Now, I’ve been a big fan of Battlefield since the days of the 64-player, all-out carnage of Battlefield: 1942. I loved Battlefield 3 and 4, and still play Battlefield: Hardline semi-frequently. Now what I like about Battlefield: Hardline, is that it’s an FPS cut from the same cloth as the other Battlefield games and CoD, but based around being a cop as opposed to a soldier on the front, or taking part in secret missions. It was a nice break from the norm.
Now while CoD are sticking to their more futuristic guns, Battlefield have opted for The Great War as their setting. The first major industrial conflict that changed the face of war forever. A war that defined a generation, and still plays a defining role in the countries that took part the most. Speaking as a citizen of the United Kingdom, I can vouch for this. The 100 Year anniversary of the start of hostilities service that I attended in 2014 at the RAF station that I work in my other job away from gaming, serves as a testament to that. The fact that I work for the Royal Air Force, which was born from WW1 in a building that was constructed by German POWs during WW1 also shows me personally that this conflict’s influence is quite literally standing the test of time.
So I was extremely excited when I saw the trailer for Battlefield 1. But I couldn’t help but wonder…how accurate is it? And after doing some digging around, I found a YouTube channel called “The Great War“, which is not a gaming channel by any means. It’s a very good, very reliable (with regards to the information that they present) historical channel, focussed on World War 1. And low and behold, they have had a surge in subscribers since the Battlefield 1 trailer was released – and their reaction to this? A lot of channels would be annoyed that people are jumping on a bandwagon that they have always been on, just because of a pop-culture (potential) fad. Not The Great War, they have responded with open arms, and released a video today which goes into incredible detail over the…incredible detail within the Battlefield 1 trailer, to see how historically accurate it is.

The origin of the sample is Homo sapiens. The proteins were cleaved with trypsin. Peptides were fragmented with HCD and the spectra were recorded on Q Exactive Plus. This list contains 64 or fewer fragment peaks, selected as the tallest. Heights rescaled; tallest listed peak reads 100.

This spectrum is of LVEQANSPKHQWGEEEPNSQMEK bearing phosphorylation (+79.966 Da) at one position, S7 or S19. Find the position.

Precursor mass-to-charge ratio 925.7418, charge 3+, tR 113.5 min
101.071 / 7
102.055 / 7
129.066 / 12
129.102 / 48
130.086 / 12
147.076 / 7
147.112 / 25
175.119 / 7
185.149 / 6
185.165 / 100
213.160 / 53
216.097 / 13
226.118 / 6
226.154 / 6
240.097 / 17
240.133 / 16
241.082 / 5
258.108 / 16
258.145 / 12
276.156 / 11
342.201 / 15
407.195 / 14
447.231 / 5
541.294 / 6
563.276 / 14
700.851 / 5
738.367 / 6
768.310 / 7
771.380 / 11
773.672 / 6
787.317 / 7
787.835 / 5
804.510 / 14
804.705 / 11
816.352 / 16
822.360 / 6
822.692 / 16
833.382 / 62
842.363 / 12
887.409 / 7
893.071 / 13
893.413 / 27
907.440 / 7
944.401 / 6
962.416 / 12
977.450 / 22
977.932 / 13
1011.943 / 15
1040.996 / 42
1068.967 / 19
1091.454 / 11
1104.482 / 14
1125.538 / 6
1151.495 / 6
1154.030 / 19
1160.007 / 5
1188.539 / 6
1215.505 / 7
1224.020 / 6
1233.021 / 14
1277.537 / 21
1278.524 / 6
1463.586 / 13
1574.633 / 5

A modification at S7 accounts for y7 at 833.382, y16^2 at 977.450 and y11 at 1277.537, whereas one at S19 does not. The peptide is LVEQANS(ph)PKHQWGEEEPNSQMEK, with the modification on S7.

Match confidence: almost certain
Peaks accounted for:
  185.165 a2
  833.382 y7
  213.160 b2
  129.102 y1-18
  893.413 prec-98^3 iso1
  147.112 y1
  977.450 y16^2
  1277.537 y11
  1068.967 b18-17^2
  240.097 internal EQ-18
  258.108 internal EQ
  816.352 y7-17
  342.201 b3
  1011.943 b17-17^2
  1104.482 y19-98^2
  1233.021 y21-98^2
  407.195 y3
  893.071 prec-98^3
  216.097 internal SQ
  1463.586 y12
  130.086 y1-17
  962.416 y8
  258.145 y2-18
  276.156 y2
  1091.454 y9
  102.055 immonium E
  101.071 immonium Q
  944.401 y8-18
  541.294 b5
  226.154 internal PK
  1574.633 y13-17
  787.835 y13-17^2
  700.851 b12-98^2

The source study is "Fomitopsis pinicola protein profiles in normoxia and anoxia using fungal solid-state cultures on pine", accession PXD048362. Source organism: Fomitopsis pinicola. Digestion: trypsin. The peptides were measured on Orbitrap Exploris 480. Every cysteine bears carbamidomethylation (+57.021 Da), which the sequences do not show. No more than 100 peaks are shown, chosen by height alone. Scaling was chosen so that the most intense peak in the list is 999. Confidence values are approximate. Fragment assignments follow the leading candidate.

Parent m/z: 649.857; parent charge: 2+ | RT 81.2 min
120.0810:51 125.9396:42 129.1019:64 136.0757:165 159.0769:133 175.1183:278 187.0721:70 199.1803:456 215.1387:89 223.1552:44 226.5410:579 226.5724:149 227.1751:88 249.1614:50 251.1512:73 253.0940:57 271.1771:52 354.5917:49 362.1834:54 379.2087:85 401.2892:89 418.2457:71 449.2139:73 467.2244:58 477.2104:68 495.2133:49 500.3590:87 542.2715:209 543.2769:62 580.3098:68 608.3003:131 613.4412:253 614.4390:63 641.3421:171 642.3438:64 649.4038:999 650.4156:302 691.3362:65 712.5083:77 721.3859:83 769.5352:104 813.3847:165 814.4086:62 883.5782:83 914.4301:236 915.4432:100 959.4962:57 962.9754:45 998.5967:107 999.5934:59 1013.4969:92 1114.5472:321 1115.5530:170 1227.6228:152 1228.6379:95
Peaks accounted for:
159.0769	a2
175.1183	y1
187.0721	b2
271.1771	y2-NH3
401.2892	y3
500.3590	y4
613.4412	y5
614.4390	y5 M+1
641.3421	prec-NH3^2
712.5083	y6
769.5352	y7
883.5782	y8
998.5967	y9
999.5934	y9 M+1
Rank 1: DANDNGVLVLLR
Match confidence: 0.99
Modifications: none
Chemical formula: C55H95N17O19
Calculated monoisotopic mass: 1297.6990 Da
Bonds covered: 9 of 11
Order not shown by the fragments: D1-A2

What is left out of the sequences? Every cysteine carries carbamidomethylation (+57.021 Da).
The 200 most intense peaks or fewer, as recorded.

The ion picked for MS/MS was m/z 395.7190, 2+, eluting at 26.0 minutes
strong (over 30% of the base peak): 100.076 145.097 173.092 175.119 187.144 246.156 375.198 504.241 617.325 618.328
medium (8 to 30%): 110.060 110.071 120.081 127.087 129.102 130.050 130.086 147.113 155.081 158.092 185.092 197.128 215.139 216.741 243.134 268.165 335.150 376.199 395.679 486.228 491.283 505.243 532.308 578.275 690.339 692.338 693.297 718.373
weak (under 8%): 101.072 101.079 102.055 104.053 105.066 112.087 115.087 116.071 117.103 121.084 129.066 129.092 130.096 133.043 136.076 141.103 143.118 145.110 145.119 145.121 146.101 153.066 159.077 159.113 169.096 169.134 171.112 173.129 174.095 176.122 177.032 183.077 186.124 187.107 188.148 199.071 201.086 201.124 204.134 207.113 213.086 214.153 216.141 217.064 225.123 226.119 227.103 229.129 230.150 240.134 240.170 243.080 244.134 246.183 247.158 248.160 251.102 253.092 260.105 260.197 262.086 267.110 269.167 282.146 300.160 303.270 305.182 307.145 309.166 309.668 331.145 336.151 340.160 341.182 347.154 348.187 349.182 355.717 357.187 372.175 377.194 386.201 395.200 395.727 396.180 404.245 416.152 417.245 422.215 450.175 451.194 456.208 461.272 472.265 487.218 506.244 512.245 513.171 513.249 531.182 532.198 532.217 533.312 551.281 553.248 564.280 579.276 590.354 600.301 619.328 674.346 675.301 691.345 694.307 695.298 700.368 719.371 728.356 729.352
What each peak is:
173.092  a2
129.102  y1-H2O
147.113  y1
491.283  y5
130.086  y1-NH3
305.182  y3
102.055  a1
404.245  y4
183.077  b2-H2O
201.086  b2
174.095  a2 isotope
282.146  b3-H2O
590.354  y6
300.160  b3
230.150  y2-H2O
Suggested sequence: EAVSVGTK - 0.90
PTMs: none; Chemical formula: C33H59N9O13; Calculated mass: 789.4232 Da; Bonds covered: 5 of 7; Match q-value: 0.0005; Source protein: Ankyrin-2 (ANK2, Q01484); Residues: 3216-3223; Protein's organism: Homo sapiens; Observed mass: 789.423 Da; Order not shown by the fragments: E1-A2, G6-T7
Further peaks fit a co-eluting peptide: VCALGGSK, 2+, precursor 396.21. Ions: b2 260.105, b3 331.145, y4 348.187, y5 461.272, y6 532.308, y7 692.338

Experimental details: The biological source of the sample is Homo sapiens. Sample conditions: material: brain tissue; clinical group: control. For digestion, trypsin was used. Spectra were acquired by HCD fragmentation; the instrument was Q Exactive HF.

Now do you want me to let you know what they think, well I may, but you should really watch their video first. It is just under 15 minutes long, but it doesn’t feel like it, and it’s supremely interesting.
For those of you who wanted to skip to the end or just want a quick summary, here is what the video narrator, channel host and author, Indy Neidell had to say about the historical accuracy of the trailer:
“It’s difficult to say, some of the scenes feature some…unusual, or experimental gear and some weapons are carried by soldiers from the other side.
“Overall it is an entertainment product foremost, and you probably wont get an accurate depiction of the horrors of the war. However the trailer already shows a lot of aspects that are usually forgotten when talking about this war. The different theatres, the different vehicles, the different types or airplanes…
“Another interesting aspect is the close combat which is something you always remember when you read All Quiet On The Western Front, so it’s definitely applaudable that the developers took a look at the whole conflict and all it’s aspects.
“The trailer itself shows a product which is not yet finished, and most of the scenes are only seen for the blink of an eye, so we don’t know for sure how loose or how accurate the whole game will be.
“For example in a few shots you see soldiers who appear to wear customised equipment, while other scenes show accurate uniforms and equipment. Could very well be that this is an indication of different game modes – looks like a lot of fun though, look forward to playing it.”
You know what Mr Neidell. I’m looking forward to playing it too. But what about you RGMers? Did you watch this trailer and think about it’s historical accuracy? Did you not care? Are you happier with the trailer and the thought of this game now you know how historically accurate a lot of it could well be? Tell us what you’re thinking in the comments or in the RGM Forums.